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Old 04-25-2017, 06:05 PM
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Default Truck frame splice

So Trevor has gathered a bunch of parts for his truck project and before he starts mocking everything up, we think the first order of business is to get the wheel base set.

He is looking at taking somewhere between 12" and 18" out of the frame.

So here's my question: What kind of cut do we need to do on the frame rails? Do we need to a diagonal cut with radius's on each end to prevent stress risers? What about fish plates on the splices? Do they need to be diamond shaped to prevent vertical welds on the frame rails to prevent cracking?

I have no clue about this stuff as it is uncharted territory for me.

I ask that all the knowing shed some light.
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Old 04-25-2017, 06:14 PM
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What kind of truck?

My chebbys have a splice in them from the factory. Easy to undo it, chop out what you need, then re splice in the same spot. I think they do it this way to account for long bed vs short bed, crew cab, etc.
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Old 04-25-2017, 06:19 PM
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This '86 fire truck.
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Old 04-25-2017, 06:22 PM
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I used to shorten and lengthen truck frames many years back and always made a straight vertical cut. Always used a diamond splice plate same thickness and the frame web.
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Old 04-25-2017, 06:34 PM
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More details of the project might help... Why the shortening?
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Old 04-25-2017, 07:09 PM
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A lot of people do a step cut or a angle but I always cut a 90 degree angle. First I would put punch marks on each side where you want the cut, then if you were to take out 18 inches I would measure 10" in front and in back of those punch marks and put two new punch marks on each frame member. You would do this so that after you make your cuts you can keep 2" plus what you leave for a gap between your marks when you start tacking it up. (The cuts don't have to be directly across from each other as long as you take out 18" from each side). I then bevel the ends at a 45 degree angle leaving about 1/16" land. I bevel the legs from the top so there is no over head welding. I then leave from 3/16" to 1/4" gap and use copper backup and do a 100 percent weld doing all the flats first. Don't do all the welding on one side move from side to side. Then I make a fish plate for the inside leaving enough room to get a weld on the top and bottom and all the way around. Use lots of clamps and supports IMO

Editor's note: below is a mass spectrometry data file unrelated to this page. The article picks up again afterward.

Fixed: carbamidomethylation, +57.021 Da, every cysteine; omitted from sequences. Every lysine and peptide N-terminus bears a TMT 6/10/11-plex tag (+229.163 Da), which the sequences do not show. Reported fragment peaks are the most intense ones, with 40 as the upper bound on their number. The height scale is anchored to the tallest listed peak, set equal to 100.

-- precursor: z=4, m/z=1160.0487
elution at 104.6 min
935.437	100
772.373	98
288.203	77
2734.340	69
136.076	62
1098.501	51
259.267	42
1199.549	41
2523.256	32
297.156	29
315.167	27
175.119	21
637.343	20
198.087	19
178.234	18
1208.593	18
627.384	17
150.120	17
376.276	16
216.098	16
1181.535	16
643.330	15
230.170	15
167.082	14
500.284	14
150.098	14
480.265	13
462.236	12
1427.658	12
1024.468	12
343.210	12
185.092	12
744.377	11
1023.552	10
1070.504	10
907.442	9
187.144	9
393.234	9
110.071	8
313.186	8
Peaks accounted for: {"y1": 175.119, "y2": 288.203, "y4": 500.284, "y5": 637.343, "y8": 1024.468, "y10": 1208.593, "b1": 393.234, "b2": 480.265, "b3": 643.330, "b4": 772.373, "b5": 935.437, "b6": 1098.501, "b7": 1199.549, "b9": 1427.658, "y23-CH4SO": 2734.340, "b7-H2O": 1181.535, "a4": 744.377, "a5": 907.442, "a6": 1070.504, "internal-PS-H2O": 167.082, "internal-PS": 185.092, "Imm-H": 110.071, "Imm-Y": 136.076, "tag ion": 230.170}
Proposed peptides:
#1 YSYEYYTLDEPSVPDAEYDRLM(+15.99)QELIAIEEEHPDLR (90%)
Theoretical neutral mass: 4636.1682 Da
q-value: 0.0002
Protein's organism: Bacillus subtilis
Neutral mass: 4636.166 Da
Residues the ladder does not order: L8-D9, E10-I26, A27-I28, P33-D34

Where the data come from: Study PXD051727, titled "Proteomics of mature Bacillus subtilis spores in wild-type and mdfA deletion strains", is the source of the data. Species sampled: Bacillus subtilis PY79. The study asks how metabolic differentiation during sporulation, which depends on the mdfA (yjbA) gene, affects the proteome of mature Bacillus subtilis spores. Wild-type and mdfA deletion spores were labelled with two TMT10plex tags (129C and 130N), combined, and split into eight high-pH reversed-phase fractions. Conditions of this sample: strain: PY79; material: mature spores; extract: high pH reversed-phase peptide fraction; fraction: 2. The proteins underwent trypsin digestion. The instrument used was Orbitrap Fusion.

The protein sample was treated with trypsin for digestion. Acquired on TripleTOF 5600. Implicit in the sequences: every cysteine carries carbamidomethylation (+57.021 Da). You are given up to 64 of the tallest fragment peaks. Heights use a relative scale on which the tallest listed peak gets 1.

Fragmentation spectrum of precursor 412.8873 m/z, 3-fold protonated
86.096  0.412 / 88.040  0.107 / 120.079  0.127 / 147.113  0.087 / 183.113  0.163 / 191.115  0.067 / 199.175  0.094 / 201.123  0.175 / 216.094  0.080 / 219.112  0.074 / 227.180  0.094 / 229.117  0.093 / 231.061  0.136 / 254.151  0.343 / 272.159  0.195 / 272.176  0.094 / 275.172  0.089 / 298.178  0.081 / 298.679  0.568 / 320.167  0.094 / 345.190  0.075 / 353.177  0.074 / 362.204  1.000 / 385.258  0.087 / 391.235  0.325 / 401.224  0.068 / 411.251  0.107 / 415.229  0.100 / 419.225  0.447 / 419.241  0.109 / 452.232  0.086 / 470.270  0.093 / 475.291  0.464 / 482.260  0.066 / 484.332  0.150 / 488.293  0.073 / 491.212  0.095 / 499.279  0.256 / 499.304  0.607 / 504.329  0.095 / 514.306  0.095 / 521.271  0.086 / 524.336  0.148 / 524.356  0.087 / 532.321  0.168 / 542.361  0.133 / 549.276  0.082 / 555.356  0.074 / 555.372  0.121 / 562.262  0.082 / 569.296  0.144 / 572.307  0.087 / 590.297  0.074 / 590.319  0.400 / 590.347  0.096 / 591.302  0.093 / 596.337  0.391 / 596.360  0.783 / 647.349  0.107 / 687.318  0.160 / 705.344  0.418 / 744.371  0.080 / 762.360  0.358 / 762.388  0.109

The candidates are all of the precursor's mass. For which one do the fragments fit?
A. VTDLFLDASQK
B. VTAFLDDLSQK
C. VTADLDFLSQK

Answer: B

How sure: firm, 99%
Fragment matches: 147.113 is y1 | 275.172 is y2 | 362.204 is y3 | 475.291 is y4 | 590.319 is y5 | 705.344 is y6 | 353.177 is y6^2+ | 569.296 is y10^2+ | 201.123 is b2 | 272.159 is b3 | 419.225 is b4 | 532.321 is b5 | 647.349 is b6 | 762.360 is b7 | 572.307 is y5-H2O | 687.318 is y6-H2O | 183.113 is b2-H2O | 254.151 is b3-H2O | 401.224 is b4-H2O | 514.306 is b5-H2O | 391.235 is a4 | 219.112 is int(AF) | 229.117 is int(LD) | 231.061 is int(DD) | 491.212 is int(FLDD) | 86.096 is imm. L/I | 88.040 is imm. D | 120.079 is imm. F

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Old 04-25-2017, 07:20 PM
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Similar to what digr said except I did all the beveling on the inside, then ground back into the inside weld and ran a fairly flat outside pass. Always did the top and bottom flanges first. Back then I was so much more limber than I am today so overhead then was easy.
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Old 04-25-2017, 07:48 PM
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The goal here is to shorten the wheel base for various reasons.

I guess I'm having a hard time describing what I'm thinking here so take a look at my sketch and direct me.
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Old 04-25-2017, 07:57 PM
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I would just cut the frame at a 90 and forget the fancy cutting. Its a waste of time IMHO There probably not enough room to make a cut like that anyway. Your a welder you know that frame isn't gonna bust after your done.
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Old 04-25-2017, 08:08 PM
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When I worked at the fire truck factory, we shortened and lengthened truck frames all the time. We always cut the frame at a 45 degrees, with the angle going from the top of the frame, angling down toward the front of the truck. That what Ford commercial tech showed us to do. No sure if it makes a difference.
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